Posted by: Graham   Permalink: link   Keywords: First Time  Dance  

From the Dance Floor

14 Apr 2017 - by Graham

Running any club or class like Jivebeat can be scary at times, as you never really know what people think or if they like what you are doing. So when we receive comments like this, it absolutely makes everything worthwhile.

"Way back in January 2016, my New Years resolution was to try out Ceroc but my battles with shyness & anxiety won over, a year went by & I had done nothing about it. Then in February this year, I found out that Jivebeat (Leroc - similar to ceroc) was starting up in Sevenoaks just 3 miles from home & on a Friday night - No more excuses. I went along to the launch night & loved every minute. I've gone along every Friday since, I've been learning to dance, have met some lovely people & made some new friends. Being a Friday is such a bonus as there are no early mornings the following day. So if you fancy learning modern jive with a very friendly & welcoming group, come along." Georgina

(Reproduced with permission)

Posted by: Graham   Permalink: link   Keywords: Review  Ceroc  LeRoc  First Time  

My first time dancing

07 Jan 2017 - by Graham

Do you remember the first time you went dancing? Do you remember what it was like walking into that room, never having danced before, and seeing all those people with their 'proper' shoes waiting for the class to start? Do you remember thinking "I could never do that!" and wanting to run out of the room at the first opportunity when no-one was looking? I do. I remember my first time very clearly.

It was at a Ceroc venue about eight years ago. I had gone along to prove to myself that I couldn't dance... which seems a strange way round to do things, I know, but it made sense at the time. I had often thought about trying out some form of dancing and loved watching other people do it, but assumed I'd be no good at it as I was no good at any other sport. But you can never be sure until you try, so I had gone along to prove I couldn't dance.

Anyway, I walked into the room, filled out my membership form, and went and sat down to wait for the class to start. Some people said hello to me as they came in, but mostly I just sat and waited. Then the class started.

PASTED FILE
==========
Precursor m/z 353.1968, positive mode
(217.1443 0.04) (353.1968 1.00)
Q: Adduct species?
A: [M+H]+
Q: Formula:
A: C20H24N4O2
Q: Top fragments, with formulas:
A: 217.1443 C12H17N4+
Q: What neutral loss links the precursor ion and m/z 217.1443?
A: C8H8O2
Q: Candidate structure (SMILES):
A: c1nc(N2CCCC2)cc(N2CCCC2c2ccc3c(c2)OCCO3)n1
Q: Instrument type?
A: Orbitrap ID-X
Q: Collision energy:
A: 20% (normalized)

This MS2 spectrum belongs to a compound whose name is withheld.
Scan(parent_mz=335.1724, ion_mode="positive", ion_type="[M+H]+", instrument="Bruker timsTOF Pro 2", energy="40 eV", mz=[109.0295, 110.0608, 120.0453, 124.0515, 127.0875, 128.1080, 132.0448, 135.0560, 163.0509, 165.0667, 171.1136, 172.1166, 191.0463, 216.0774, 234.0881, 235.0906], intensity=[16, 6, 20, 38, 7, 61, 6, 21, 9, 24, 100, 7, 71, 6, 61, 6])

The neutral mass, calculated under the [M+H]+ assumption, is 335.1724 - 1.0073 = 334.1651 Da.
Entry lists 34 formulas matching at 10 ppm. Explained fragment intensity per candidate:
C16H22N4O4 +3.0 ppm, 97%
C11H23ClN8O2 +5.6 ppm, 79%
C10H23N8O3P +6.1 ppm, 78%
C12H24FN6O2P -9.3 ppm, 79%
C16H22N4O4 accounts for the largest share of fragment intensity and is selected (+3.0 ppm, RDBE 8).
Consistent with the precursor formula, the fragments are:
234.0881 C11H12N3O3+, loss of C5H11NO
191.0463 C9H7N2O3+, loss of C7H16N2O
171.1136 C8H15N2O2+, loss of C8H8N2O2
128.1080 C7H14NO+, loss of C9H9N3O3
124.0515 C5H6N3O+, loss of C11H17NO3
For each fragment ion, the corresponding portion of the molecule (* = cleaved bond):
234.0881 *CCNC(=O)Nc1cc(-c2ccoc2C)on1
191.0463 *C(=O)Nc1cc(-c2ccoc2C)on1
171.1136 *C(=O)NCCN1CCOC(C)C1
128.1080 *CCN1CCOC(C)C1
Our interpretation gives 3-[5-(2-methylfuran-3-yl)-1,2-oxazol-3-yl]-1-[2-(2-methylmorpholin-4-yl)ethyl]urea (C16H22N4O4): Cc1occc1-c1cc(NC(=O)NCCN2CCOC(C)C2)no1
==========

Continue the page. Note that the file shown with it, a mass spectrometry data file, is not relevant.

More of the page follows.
I had no idea what I was doing. I followed along as best I could and I'm reasonably sure I didn't injure anyone in the process, but it was a mess. There was a practice session after the beginners' class so I went along to that and one of their Taxi Dancers - coaches for the beginners - went through it all again with me, but I still wasn't getting it. So I went back in to the main room to get my stuff and go home. I knew I would give it at least one more go as not knowing what to do isn't the same as not being able to do it, but I didn't hold out much hope I would ever get more than the basics.

As I left, there was a couple dancing near the back of the hall and I stood and watched them for a while. Their dancing flowed like something that had a life of its own and I couldn't look away until they were finished. I knew I'd never be able to dance like that, but it convinced me to stick around for a few more weeks and see what happened.

The following week, I came back, and much to my shock the girl who I had watched dancing at the end of that first class was part of the crew, and was the beginners' coach for the week. Her name was Kate, and over the next few weeks she helped me understand the classes, fixed the worst of my mistakes, and encouraged me to stick around to see how far I could go. Not that I needed any encouragement by then of course, because after that second class I was hooked.

Fast-forward a few years and I became part of the crew at a Ceroc venue myself doing the same job for others that Kate had for me, and then a couple of years later here I am teaching my own classes and running Jivebeat. I lost touch with Kate a few years back when we all changed venues, but I do wonder how much of this would have happened if she hadn't looked after me those first few weeks.

Kate... wherever you are... thank you.

Posted by: Graham   Permalink: link   Keywords: First Time  Ceroc  LeRoc